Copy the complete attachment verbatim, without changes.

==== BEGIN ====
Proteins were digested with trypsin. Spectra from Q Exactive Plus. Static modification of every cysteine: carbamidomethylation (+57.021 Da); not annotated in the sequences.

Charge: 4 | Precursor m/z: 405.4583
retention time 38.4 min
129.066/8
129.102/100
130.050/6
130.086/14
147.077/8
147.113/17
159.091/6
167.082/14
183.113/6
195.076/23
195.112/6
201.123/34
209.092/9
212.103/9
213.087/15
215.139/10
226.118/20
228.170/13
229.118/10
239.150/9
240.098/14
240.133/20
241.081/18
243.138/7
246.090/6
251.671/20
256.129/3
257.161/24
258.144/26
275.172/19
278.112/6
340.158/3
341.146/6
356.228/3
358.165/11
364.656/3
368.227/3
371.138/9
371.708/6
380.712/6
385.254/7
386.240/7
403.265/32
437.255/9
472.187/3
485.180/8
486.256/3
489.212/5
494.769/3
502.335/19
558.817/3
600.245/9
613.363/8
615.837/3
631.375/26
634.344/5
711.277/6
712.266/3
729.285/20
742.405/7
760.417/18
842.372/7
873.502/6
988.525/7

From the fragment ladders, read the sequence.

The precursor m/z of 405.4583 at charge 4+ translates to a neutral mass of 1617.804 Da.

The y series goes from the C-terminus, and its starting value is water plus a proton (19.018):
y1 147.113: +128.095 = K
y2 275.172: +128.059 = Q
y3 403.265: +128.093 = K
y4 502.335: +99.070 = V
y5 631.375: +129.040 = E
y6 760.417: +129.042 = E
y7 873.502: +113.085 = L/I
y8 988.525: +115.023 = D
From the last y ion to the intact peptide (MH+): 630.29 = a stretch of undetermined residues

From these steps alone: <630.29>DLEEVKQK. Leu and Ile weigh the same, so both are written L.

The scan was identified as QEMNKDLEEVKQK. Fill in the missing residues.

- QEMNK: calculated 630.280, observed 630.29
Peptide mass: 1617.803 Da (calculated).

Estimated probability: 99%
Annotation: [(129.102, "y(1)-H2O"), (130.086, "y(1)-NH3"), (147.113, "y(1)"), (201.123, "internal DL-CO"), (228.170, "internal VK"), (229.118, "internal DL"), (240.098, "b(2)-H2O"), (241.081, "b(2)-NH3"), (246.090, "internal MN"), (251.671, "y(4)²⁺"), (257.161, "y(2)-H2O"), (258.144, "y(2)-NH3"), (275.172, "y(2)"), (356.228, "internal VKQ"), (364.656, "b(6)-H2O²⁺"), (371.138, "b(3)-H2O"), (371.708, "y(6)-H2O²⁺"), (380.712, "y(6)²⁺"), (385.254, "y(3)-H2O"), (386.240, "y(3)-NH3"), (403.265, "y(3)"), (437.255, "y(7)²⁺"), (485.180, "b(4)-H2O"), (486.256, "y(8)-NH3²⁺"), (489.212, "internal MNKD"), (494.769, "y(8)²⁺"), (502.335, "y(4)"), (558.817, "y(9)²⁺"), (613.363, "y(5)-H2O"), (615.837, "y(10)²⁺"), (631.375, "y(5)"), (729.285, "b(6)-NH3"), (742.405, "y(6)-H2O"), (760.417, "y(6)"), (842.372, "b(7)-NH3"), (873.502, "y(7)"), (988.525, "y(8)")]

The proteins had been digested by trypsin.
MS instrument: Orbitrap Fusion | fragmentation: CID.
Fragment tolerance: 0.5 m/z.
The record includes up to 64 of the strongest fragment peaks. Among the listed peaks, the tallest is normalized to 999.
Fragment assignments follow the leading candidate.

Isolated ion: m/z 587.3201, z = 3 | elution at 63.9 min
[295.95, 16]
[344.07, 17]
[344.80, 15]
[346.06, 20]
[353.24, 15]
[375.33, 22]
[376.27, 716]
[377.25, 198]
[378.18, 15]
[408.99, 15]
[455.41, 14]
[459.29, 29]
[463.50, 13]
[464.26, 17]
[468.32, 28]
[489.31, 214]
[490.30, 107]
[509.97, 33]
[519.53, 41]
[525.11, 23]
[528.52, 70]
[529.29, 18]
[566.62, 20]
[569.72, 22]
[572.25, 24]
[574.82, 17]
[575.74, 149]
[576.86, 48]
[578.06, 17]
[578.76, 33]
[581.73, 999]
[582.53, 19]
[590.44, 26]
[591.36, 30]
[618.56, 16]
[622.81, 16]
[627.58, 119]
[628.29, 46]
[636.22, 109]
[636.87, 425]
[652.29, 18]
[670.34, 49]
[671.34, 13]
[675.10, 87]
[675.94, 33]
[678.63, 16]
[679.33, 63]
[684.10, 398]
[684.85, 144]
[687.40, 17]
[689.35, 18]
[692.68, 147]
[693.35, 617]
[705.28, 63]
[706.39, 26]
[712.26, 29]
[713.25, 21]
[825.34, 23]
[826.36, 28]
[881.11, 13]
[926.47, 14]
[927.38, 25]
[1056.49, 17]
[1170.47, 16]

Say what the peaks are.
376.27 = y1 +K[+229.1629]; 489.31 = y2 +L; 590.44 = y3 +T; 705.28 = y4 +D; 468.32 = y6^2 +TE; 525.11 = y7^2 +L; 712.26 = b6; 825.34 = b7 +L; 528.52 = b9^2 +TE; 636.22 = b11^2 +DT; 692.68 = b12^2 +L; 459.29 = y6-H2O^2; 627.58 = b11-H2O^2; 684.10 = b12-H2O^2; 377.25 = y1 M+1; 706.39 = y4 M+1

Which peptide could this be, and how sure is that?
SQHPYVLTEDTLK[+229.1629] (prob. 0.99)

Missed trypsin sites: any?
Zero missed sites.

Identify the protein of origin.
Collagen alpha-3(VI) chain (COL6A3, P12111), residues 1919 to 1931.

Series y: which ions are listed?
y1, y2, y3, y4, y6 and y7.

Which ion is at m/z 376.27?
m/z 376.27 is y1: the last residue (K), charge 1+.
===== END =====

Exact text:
Proteins were digested with trypsin. Spectra from Q Exactive Plus. Static modification of every cysteine: carbamidomethylation (+57.021 Da); not annotated in the sequences.

Charge: 4 | Precursor m/z: 405.4583
retention time 38.4 min
129.066/8
129.102/100
130.050/6
130.086/14
147.077/8
147.113/17
159.091/6
167.082/14
183.113/6
195.076/23
195.112/6
201.123/34
209.092/9
212.103/9
213.087/15
215.139/10
226.118/20
228.170/13
229.118/10
239.150/9
240.098/14
240.133/20
241.081/18
243.138/7
246.090/6
251.671/20
256.129/3
257.161/24
258.144/26
275.172/19
278.112/6
340.158/3
341.146/6
356.228/3
358.165/11
364.656/3
368.227/3
371.138/9
371.708/6
380.712/6
385.254/7
386.240/7
403.265/32
437.255/9
472.187/3
485.180/8
486.256/3
489.212/5
494.769/3
502.335/19
558.817/3
600.245/9
613.363/8
615.837/3
631.375/26
634.344/5
711.277/6
712.266/3
729.285/20
742.405/7
760.417/18
842.372/7
873.502/6
988.525/7

From the fragment ladders, read the sequence.

The precursor m/z of 405.4583 at charge 4+ translates to a neutral mass of 1617.804 Da.

The y series goes from the C-terminus, and its starting value is water plus a proton (19.018):
y1 147.113: +128.095 = K
y2 275.172: +128.059 = Q
y3 403.265: +128.093 = K
y4 502.335: +99.070 = V
y5 631.375: +129.040 = E
y6 760.417: +129.042 = E
y7 873.502: +113.085 = L/I
y8 988.525: +115.023 = D
From the last y ion to the intact peptide (MH+): 630.29 = a stretch of undetermined residues

From these steps alone: <630.29>DLEEVKQK. Leu and Ile weigh the same, so both are written L.

The scan was identified as QEMNKDLEEVKQK. Fill in the missing residues.

- QEMNK: calculated 630.280, observed 630.29
Peptide mass: 1617.803 Da (calculated).

Estimated probability: 99%
Annotation: [(129.102, "y(1)-H2O"), (130.086, "y(1)-NH3"), (147.113, "y(1)"), (201.123, "internal DL-CO"), (228.170, "internal VK"), (229.118, "internal DL"), (240.098, "b(2)-H2O"), (241.081, "b(2)-NH3"), (246.090, "internal MN"), (251.671, "y(4)²⁺"), (257.161, "y(2)-H2O"), (258.144, "y(2)-NH3"), (275.172, "y(2)"), (356.228, "internal VKQ"), (364.656, "b(6)-H2O²⁺"), (371.138, "b(3)-H2O"), (371.708, "y(6)-H2O²⁺"), (380.712, "y(6)²⁺"), (385.254, "y(3)-H2O"), (386.240, "y(3)-NH3"), (403.265, "y(3)"), (437.255, "y(7)²⁺"), (485.180, "b(4)-H2O"), (486.256, "y(8)-NH3²⁺"), (489.212, "internal MNKD"), (494.769, "y(8)²⁺"), (502.335, "y(4)"), (558.817, "y(9)²⁺"), (613.363, "y(5)-H2O"), (615.837, "y(10)²⁺"), (631.375, "y(5)"), (729.285, "b(6)-NH3"), (742.405, "y(6)-H2O"), (760.417, "y(6)"), (842.372, "b(7)-NH3"), (873.502, "y(7)"), (988.525, "y(8)")]

The proteins had been digested by trypsin.
MS instrument: Orbitrap Fusion | fragmentation: CID.
Fragment tolerance: 0.5 m/z.
The record includes up to 64 of the strongest fragment peaks. Among the listed peaks, the tallest is normalized to 999.
Fragment assignments follow the leading candidate.

Isolated ion: m/z 587.3201, z = 3 | elution at 63.9 min
[295.95, 16]
[344.07, 17]
[344.80, 15]
[346.06, 20]
[353.24, 15]
[375.33, 22]
[376.27, 716]
[377.25, 198]
[378.18, 15]
[408.99, 15]
[455.41, 14]
[459.29, 29]
[463.50, 13]
[464.26, 17]
[468.32, 28]
[489.31, 214]
[490.30, 107]
[509.97, 33]
[519.53, 41]
[525.11, 23]
[528.52, 70]
[529.29, 18]
[566.62, 20]
[569.72, 22]
[572.25, 24]
[574.82, 17]
[575.74, 149]
[576.86, 48]
[578.06, 17]
[578.76, 33]
[581.73, 999]
[582.53, 19]
[590.44, 26]
[591.36, 30]
[618.56, 16]
[622.81, 16]
[627.58, 119]
[628.29, 46]
[636.22, 109]
[636.87, 425]
[652.29, 18]
[670.34, 49]
[671.34, 13]
[675.10, 87]
[675.94, 33]
[678.63, 16]
[679.33, 63]
[684.10, 398]
[684.85, 144]
[687.40, 17]
[689.35, 18]
[692.68, 147]
[693.35, 617]
[705.28, 63]
[706.39, 26]
[712.26, 29]
[713.25, 21]
[825.34, 23]
[826.36, 28]
[881.11, 13]
[926.47, 14]
[927.38, 25]
[1056.49, 17]
[1170.47, 16]

Say what the peaks are.
376.27 = y1 +K[+229.1629]; 489.31 = y2 +L; 590.44 = y3 +T; 705.28 = y4 +D; 468.32 = y6^2 +TE; 525.11 = y7^2 +L; 712.26 = b6; 825.34 = b7 +L; 528.52 = b9^2 +TE; 636.22 = b11^2 +DT; 692.68 = b12^2 +L; 459.29 = y6-H2O^2; 627.58 = b11-H2O^2; 684.10 = b12-H2O^2; 377.25 = y1 M+1; 706.39 = y4 M+1

Which peptide could this be, and how sure is that?
SQHPYVLTEDTLK[+229.1629] (prob. 0.99)

Missed trypsin sites: any?
Zero missed sites.

Identify the protein of origin.
Collagen alpha-3(VI) chain (COL6A3, P12111), residues 1919 to 1931.

Series y: which ions are listed?
y1, y2, y3, y4, y6 and y7.

Which ion is at m/z 376.27?
m/z 376.27 is y1: the last residue (K), charge 1+.